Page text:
6. Minimise ground disturbance/compaction

The key thing however is mind-set, an uncut hedge to me no longer looks messy, whereas a bonsai flailed hedge looks like a massive missed opportunity. As farmers we tend to hate bare fallow and that’s how I feel about an annually flailed hedge when it is not getting the chance to produce a crop of flowers and/or berries

Hedge to right coming into third year after cutting has comparable flowering with unmanaged hedge to left
Hedge to right coming into third year after cutting has comparable flowering with unmanaged hedge to left
Same hedge close up - note, honeysuckle
Same hedge close up - note, honeysuckle

Sources of further information/ advice

Delivering Championing the Farmed Environment (CFE) events, in my role as Northern Co-ordinator has really helped develop my understanding of hedges over the years.

Events with Steven Falk, an excellent entomologist, have really highlighted the value of hedges and particularly the flowering cycle of hedgerows for pollinators early in the season, before habitats like nectar mixes and meadows come into play.

Hedgelink also produce excellent information about hedgerow management which we have used in events.

Encouragement received from Chris Tomson, who was our local RSPB adviser has also fostered a greater interest and understanding.

Case Study: Carabid beetles for natural-enemy pest control

Author: Kelly Jowett:

If there was an agent acting within your crops that could reduce eggs and first instar larvae of the cabbage root fly by up to 90%; reduce emerging wheat blossom midge by 81%; and reduce seed stock of crop weeds in the range of 65-90%, then I’m sure you’d want to keep it in there. Well, with a little effort you can have this voracious destroyer of pests working across your farm. Carabid beetles, sometimes known as ground beetles, eat ALL major crop pests, and weed seeds too, and are present in all farm habitats across the UK. This makes them ideal agents of natural enemy pest control.

Natural enemy pest control is a bit of a mouthful but is just what it describes: the eating of crop pests by the predators that would control them in a natural system. The problem for natural enemy pest control is that we are not dealing with a fully natural system. Since the post-war agricultural revolution, farmland has been subject to tremendous change. Over time this has caused substantial decline in the populations of carabid beetles and other natural enemies. Unfortunately, pest species are adapted to bounce back quicker - especially since large crop areas are ideally suited to support population booms. Whilst pesticide sprays are necessary in this system, they compound the problem - hitting the predators as well as the pests, added to associated resistance building.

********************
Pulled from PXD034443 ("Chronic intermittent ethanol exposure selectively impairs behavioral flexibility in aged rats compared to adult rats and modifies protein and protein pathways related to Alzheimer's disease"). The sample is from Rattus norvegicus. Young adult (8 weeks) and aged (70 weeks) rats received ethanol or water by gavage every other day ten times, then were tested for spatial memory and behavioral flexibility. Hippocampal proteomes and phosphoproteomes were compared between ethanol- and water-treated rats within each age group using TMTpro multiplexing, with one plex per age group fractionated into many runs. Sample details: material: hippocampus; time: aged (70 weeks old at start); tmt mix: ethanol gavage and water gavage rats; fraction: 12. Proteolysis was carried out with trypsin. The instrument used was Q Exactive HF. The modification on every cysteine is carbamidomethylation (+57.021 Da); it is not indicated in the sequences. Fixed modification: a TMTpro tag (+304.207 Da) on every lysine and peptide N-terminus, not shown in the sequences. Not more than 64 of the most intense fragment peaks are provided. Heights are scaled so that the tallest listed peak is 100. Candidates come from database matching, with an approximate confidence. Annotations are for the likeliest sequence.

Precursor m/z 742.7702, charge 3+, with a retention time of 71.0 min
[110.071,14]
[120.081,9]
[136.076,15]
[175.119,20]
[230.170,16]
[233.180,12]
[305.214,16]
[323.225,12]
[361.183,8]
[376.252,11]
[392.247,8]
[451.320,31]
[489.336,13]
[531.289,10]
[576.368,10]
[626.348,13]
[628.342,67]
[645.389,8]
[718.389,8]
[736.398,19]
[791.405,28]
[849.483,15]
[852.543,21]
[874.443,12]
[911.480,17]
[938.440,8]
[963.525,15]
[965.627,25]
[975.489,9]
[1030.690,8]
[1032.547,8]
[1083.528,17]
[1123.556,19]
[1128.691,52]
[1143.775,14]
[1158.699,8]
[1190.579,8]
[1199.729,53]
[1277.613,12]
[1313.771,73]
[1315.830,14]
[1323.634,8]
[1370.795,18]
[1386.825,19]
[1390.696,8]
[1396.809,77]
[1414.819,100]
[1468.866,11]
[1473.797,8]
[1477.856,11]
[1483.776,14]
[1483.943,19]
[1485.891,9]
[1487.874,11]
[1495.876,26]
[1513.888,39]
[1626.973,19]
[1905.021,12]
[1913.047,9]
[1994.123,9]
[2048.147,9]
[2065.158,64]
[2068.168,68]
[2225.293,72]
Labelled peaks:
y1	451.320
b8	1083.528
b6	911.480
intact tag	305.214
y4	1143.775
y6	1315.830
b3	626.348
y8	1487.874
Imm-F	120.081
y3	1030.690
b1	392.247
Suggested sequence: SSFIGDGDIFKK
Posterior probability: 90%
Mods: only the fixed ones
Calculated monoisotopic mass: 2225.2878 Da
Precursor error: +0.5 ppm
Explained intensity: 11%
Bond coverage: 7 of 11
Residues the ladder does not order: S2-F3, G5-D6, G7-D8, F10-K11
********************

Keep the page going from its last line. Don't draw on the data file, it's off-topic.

The importance of biodiversity

Carabid beetles are incredibly variable. Of the 350 species in the UK, 30 of these are common in farmland. They range in size from 2mm to 3cm in length; some can fly long distances, some run up to 16cm per second; some breed in the autumn, and some breed in the spring. Each has their own habitat preferences, meaning that they are active at different times, tolerate different weather and farm management practices, and are better at eating different crop pests. Therefore, having a diverse range of carabid species will mean that you have the best chance of effective pest predation.

So what can we do to help boost carabid numbers and diversity?

Luckily carabid beetles are well studied and we already know a lot about what they need to thrive. We can break this down into areas to feed, areas to breed, and areas to shelter.

Areas to Feed

Of course we want them to feed in the crop or pasture area when pests are there- but pests are not there all the time (luckily for us!) to support the carabid beetles needs. So semi natural areas are essential to provide the invertebrate and plant resources for all year round food. Conservation headlands, grass/ flower margins, beetle banks and taking field corners out of management, can all provide these close to productive areas, so carabids can move quickly into the crop to eat the pests they prefer, when they appear.

Areas to Breed